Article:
"Our culture, more deeply than any other in history, relates to space through recorded illusions of it, again, through explorations of experience. This shapes how we see."

                                                                                   

                                                                                    - Peter Roux

Do you collect anything?

Other people's narratives. I'm endlessly fascinated with the experiences of others, and I try to remember them.

 

Oh, and t-shirts with skull images on them. 

What inspires you?

For me, pretty much everything has the potential. It's ultimately a question of whether I allow it to at any given time. A place I find myself, a random mark on the pavement, a conversation, someone else's work: they all have the stuff...I just need to let it sink in. That's the rub. It requires a bit of calmness on my part. The older I get, the more I appreciate. Daily life just gives it to you on a platter if you can just stop to absorb it.

Lately I've been finding a great deal of inspiration in film. The ways images are offered to us- the tools and vocabularies used to define our experience through editing. In all forms- even marketing. I'm fascinated by all of it.

Peter Roux in his studio

You can go to dinner with one person you’ve never met. Who you choose?

Where did you grow up?

I was a military kid for the first 12 years of my life, so we lived in various places around the US, for short stints. Mostly military bases...although we did land in Hawaii for about 3 years. My family is originally from New England, so when my father retired we settled first in Maine, then ultimately Massachusetts (Boston area).

Peter Roux, Suspension (fuzzy thinking), oil on canvas, 48 x 72

This is tough... it's hard to pick just one. Can't I have a dinner party? However, if pressed for one alone I think I'd have to choose the artist Gerhard Richter. I see him as a restless artist, one who continues to seek new forms for making work (and I understand that urge)...yet ultimately his work always wraps back to explorations about image. He's also been alive longer, and there is wisdom and experience to be absorbed from those who have experienced life for a bigger stretch.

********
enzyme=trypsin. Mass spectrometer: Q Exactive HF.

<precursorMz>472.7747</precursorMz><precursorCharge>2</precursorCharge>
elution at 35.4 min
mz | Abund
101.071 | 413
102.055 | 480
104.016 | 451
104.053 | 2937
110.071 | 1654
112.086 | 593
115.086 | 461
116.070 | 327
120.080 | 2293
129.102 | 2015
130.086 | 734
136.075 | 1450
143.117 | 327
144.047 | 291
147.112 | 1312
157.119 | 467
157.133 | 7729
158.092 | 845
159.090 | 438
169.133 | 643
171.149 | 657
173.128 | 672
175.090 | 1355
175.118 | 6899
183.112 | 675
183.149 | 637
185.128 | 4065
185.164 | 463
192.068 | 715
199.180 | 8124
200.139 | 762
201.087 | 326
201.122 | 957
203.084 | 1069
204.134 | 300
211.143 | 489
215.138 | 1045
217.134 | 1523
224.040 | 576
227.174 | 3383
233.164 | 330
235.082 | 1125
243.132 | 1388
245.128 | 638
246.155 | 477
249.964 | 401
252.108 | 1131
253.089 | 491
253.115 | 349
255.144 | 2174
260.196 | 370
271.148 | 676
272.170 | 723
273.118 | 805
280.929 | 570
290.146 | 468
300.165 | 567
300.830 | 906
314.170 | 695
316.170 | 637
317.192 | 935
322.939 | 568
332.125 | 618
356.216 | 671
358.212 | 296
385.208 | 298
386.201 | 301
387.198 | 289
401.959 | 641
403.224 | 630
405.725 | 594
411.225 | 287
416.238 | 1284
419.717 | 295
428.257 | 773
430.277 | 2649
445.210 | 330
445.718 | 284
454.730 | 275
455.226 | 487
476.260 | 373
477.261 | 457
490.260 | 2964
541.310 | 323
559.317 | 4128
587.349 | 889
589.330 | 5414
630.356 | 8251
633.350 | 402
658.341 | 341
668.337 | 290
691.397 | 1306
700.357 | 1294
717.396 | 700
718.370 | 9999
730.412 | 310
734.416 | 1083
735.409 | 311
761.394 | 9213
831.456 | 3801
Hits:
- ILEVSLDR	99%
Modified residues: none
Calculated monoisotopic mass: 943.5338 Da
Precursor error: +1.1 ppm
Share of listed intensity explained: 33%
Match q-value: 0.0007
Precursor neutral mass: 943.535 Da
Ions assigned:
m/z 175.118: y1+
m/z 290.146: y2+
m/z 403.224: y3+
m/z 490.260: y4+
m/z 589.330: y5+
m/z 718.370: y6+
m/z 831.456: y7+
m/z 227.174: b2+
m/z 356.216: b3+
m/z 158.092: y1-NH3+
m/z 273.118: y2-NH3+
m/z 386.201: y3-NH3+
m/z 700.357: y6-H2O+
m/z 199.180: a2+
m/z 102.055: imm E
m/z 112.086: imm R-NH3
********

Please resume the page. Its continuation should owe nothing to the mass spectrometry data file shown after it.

Gerhard Richter Abstraktes Bild (946-3)“ 2016. © Gerhard Richter Köln 2017 (20170123)

Are you superstitious?

I try not to listen to it, but I'll admit that on occasion I think about whether those socks I wore on a crappy day played any part in the day's suckiness, and if avoiding them in the future will decrease the chance of another crappy day. Ultimately, though, I just wear them again. I only have so many socks, after all.

Peter Roux, Suspension (field) I, oil on panel, 36 x 24

Did you know?

Gerhard Richter is a German visual artist. Richter has produced abstract as well as photorealistic paintings, and also photographs and glass pieces. In October 2012, Richter's Abstraktes Bild set an auction record price for a painting by a living artist at $34 million. 

Is social media good for art?

In my opinion it's both good and bad, potentially. But like so many changes that occur in our culture that appear to be here to stay, I think it's the wrong question. Instead, I believe a better question is: how one can use the tool? It's changed the landscape of access. So, as artists, collectors, gallerists, appreciators, how can we all best utilize the platform to enrich the art experience? It has caused shifts in how we see work, our ability to connect with it, etc.